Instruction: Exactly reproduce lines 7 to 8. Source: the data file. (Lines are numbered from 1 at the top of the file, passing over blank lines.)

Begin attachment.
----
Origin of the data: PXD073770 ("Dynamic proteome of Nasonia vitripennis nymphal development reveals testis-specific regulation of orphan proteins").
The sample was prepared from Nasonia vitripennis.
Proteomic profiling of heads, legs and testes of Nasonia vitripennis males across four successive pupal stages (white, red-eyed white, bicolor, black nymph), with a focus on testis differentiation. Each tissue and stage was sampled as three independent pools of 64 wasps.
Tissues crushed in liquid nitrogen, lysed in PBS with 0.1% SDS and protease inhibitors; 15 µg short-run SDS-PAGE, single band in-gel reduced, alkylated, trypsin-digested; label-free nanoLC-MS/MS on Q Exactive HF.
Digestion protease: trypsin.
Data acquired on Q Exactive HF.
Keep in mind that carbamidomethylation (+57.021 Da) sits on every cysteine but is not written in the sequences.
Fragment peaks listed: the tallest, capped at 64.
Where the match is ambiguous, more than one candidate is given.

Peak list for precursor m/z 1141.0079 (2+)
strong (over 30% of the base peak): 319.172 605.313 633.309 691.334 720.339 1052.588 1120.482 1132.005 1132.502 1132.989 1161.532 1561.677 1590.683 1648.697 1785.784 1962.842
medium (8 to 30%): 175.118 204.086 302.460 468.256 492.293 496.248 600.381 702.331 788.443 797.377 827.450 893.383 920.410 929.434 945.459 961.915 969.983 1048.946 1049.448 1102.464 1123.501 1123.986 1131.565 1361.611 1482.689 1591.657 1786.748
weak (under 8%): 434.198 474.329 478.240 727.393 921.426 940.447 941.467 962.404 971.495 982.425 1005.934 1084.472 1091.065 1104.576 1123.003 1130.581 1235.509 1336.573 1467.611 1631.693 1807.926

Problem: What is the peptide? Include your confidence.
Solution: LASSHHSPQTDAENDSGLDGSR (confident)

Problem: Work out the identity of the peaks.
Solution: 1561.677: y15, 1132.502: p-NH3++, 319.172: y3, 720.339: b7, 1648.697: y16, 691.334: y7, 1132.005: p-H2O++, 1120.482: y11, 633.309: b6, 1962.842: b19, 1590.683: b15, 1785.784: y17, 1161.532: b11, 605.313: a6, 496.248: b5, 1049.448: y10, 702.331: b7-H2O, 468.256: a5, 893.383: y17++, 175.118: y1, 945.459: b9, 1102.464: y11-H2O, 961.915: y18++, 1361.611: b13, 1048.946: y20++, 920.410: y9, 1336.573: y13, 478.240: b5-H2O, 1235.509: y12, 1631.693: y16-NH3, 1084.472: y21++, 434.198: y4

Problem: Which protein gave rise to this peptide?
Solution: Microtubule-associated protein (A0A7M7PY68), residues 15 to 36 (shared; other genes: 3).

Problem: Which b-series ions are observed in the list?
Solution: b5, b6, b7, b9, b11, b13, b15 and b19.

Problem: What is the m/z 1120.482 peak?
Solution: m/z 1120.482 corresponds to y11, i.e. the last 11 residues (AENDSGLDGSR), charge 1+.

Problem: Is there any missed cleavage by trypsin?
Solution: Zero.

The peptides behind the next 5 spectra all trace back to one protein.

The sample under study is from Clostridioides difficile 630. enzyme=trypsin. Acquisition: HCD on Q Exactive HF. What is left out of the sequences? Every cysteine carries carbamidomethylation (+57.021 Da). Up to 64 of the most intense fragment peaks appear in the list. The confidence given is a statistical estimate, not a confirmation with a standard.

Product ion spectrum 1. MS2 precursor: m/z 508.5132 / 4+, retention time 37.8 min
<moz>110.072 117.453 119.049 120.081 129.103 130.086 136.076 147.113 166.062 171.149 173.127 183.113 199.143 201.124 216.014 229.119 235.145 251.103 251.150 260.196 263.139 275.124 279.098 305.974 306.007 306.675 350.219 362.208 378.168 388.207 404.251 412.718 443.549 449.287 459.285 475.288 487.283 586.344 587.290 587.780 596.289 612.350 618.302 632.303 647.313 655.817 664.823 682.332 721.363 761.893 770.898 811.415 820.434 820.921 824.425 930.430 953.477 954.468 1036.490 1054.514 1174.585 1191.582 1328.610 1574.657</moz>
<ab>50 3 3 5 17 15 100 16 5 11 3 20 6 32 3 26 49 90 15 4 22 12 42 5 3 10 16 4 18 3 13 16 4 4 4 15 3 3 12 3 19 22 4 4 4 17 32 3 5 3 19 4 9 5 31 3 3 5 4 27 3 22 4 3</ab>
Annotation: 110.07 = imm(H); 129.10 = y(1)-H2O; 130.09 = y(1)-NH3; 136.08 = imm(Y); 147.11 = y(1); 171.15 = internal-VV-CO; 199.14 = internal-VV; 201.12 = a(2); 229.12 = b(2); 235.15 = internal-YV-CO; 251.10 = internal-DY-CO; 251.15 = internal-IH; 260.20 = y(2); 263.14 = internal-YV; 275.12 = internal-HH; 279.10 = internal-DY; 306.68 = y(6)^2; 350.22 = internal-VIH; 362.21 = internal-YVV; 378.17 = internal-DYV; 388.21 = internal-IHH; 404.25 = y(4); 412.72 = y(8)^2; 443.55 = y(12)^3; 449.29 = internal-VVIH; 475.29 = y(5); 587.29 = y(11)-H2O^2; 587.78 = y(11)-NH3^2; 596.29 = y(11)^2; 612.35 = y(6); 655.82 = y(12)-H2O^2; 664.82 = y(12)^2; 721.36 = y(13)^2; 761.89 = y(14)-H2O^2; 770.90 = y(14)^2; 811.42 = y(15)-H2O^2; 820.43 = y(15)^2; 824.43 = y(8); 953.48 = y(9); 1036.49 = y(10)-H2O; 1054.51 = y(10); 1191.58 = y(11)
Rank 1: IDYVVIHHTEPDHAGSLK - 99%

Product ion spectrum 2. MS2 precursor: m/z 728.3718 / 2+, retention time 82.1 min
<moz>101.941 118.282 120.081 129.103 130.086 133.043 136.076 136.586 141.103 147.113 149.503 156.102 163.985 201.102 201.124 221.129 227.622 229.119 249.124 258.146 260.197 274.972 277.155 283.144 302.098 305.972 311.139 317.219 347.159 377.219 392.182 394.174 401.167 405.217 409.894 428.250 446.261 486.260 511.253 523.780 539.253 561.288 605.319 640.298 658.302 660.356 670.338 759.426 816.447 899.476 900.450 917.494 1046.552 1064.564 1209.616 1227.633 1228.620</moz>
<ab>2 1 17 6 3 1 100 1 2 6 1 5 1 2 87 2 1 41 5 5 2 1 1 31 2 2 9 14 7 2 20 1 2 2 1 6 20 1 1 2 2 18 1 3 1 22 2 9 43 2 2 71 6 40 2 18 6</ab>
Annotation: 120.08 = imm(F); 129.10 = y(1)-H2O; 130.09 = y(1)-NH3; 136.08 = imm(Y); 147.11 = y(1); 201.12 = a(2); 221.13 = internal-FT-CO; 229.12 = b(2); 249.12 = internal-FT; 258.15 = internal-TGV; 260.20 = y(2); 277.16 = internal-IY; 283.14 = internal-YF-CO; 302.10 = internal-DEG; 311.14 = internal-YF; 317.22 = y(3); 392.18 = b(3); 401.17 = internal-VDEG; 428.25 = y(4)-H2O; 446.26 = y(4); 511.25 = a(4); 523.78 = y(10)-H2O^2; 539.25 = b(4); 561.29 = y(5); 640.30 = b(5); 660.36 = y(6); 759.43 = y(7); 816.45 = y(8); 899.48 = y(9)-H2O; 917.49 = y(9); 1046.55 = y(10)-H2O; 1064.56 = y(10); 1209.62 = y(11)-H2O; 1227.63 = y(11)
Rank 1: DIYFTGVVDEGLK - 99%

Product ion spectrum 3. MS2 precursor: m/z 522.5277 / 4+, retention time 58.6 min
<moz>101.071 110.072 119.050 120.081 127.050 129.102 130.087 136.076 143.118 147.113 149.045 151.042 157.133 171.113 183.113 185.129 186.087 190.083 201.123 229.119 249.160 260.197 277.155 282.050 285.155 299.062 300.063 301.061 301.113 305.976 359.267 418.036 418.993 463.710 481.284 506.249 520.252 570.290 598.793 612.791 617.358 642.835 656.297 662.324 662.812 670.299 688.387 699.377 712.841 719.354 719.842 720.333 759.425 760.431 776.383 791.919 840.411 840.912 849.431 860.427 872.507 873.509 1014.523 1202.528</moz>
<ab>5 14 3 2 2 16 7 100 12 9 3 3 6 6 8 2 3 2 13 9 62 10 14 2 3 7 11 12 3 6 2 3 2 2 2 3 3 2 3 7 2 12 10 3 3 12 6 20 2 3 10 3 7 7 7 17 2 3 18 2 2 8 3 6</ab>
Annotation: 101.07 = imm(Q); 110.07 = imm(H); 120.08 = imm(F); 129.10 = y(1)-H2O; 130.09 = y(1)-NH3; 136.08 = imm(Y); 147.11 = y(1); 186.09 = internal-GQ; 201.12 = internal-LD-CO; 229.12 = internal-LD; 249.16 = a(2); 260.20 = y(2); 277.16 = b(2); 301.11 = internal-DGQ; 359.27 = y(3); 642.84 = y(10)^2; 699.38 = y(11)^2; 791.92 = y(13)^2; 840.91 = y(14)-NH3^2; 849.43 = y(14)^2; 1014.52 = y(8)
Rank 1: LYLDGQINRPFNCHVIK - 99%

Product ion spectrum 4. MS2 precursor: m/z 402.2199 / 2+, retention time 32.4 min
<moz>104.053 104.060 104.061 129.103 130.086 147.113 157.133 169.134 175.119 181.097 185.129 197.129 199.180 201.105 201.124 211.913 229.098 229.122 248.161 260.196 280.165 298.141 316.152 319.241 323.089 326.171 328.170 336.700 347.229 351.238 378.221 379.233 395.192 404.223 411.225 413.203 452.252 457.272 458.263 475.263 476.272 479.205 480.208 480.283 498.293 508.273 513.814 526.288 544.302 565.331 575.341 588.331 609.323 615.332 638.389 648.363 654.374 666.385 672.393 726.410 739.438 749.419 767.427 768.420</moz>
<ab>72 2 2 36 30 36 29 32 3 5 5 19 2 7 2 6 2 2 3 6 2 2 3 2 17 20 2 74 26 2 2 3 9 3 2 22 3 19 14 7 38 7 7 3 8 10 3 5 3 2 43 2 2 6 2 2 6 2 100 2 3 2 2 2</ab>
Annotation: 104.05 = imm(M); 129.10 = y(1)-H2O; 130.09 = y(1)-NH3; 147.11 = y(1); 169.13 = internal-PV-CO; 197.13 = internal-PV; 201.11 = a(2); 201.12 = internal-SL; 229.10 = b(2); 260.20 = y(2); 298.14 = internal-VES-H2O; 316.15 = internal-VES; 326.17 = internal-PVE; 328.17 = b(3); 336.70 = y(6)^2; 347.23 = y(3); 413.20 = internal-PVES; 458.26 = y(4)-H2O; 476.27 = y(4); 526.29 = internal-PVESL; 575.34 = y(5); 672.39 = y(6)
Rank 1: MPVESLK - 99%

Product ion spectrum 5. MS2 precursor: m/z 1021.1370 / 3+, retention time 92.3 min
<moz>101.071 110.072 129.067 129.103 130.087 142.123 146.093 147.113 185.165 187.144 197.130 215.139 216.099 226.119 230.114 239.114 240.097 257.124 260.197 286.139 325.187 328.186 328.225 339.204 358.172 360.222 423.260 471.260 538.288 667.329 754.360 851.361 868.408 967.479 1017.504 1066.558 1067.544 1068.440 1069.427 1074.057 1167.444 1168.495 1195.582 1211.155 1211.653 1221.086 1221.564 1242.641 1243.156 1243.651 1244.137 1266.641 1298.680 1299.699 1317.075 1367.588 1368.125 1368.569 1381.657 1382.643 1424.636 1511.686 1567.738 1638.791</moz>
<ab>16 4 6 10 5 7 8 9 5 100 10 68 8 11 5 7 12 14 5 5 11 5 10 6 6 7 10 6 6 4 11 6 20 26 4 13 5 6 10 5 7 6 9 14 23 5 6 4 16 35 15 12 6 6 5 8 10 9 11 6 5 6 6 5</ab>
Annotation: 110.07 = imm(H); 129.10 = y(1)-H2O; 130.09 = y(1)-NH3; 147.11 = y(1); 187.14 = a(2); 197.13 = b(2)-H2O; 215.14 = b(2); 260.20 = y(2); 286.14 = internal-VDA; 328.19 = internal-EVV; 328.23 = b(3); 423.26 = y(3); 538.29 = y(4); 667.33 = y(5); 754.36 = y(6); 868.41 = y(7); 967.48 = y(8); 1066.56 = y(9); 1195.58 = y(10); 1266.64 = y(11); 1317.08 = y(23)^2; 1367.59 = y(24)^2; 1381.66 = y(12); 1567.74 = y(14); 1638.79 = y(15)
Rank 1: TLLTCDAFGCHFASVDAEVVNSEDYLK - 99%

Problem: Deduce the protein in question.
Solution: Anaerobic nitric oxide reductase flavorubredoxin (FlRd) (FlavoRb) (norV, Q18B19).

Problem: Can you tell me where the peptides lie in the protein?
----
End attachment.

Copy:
Keep in mind that carbamidomethylation (+57.021 Da) sits on every cysteine but is not written in the sequences.
Fragment peaks listed: the tallest, capped at 64.